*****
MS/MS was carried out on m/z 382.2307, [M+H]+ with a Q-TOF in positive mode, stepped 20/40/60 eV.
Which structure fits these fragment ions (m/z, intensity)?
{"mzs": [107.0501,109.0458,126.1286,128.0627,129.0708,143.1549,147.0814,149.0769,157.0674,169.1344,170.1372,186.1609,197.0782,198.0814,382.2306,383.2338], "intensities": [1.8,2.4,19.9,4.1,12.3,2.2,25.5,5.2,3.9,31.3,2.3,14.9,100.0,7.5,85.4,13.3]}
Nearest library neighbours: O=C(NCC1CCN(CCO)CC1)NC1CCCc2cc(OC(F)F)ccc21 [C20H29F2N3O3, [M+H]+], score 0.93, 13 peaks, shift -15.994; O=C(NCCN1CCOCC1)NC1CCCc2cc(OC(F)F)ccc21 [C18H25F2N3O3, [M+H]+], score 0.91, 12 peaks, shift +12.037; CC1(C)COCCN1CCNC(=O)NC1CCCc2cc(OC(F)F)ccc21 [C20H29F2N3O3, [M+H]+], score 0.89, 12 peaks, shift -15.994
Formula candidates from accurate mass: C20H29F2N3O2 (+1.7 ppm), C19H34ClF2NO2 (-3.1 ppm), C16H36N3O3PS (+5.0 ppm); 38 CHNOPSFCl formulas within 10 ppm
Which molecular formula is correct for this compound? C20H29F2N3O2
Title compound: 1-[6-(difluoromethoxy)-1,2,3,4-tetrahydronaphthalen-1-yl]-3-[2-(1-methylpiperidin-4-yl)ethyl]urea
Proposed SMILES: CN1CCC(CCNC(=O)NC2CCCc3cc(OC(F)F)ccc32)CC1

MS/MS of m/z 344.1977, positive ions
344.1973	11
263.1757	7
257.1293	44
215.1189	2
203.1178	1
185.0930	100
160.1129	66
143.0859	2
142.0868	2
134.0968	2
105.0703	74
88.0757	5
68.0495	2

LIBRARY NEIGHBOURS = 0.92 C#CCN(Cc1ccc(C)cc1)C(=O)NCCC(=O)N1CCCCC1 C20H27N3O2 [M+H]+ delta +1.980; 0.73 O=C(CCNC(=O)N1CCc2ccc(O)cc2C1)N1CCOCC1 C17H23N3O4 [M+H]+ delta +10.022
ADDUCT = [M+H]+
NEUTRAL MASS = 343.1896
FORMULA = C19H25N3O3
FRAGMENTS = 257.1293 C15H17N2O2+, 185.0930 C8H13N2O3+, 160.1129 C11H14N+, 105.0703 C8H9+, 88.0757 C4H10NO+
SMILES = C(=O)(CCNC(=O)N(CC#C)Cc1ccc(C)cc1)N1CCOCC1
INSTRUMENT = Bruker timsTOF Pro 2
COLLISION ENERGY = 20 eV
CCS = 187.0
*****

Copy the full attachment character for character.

MS/MS was carried out on m/z 382.2307, [M+H]+ with a Q-TOF in positive mode, stepped 20/40/60 eV.
Which structure fits these fragment ions (m/z, intensity)?
{"mzs": [107.0501,109.0458,126.1286,128.0627,129.0708,143.1549,147.0814,149.0769,157.0674,169.1344,170.1372,186.1609,197.0782,198.0814,382.2306,383.2338], "intensities": [1.8,2.4,19.9,4.1,12.3,2.2,25.5,5.2,3.9,31.3,2.3,14.9,100.0,7.5,85.4,13.3]}
Nearest library neighbours: O=C(NCC1CCN(CCO)CC1)NC1CCCc2cc(OC(F)F)ccc21 [C20H29F2N3O3, [M+H]+], score 0.93, 13 peaks, shift -15.994; O=C(NCCN1CCOCC1)NC1CCCc2cc(OC(F)F)ccc21 [C18H25F2N3O3, [M+H]+], score 0.91, 12 peaks, shift +12.037; CC1(C)COCCN1CCNC(=O)NC1CCCc2cc(OC(F)F)ccc21 [C20H29F2N3O3, [M+H]+], score 0.89, 12 peaks, shift -15.994
Formula candidates from accurate mass: C20H29F2N3O2 (+1.7 ppm), C19H34ClF2NO2 (-3.1 ppm), C16H36N3O3PS (+5.0 ppm); 38 CHNOPSFCl formulas within 10 ppm
Which molecular formula is correct for this compound? C20H29F2N3O2
Title compound: 1-[6-(difluoromethoxy)-1,2,3,4-tetrahydronaphthalen-1-yl]-3-[2-(1-methylpiperidin-4-yl)ethyl]urea
Proposed SMILES: CN1CCC(CCNC(=O)NC2CCCc3cc(OC(F)F)ccc32)CC1

MS/MS of m/z 344.1977, positive ions
344.1973	11
263.1757	7
257.1293	44
215.1189	2
203.1178	1
185.0930	100
160.1129	66
143.0859	2
142.0868	2
134.0968	2
105.0703	74
88.0757	5
68.0495	2

LIBRARY NEIGHBOURS = 0.92 C#CCN(Cc1ccc(C)cc1)C(=O)NCCC(=O)N1CCCCC1 C20H27N3O2 [M+H]+ delta +1.980; 0.73 O=C(CCNC(=O)N1CCc2ccc(O)cc2C1)N1CCOCC1 C17H23N3O4 [M+H]+ delta +10.022
ADDUCT = [M+H]+
NEUTRAL MASS = 343.1896
FORMULA = C19H25N3O3
FRAGMENTS = 257.1293 C15H17N2O2+, 185.0930 C8H13N2O3+, 160.1129 C11H14N+, 105.0703 C8H9+, 88.0757 C4H10NO+
SMILES = C(=O)(CCNC(=O)N(CC#C)Cc1ccc(C)cc1)N1CCOCC1
INSTRUMENT = Bruker timsTOF Pro 2
COLLISION ENERGY = 20 eV
CCS = 187.0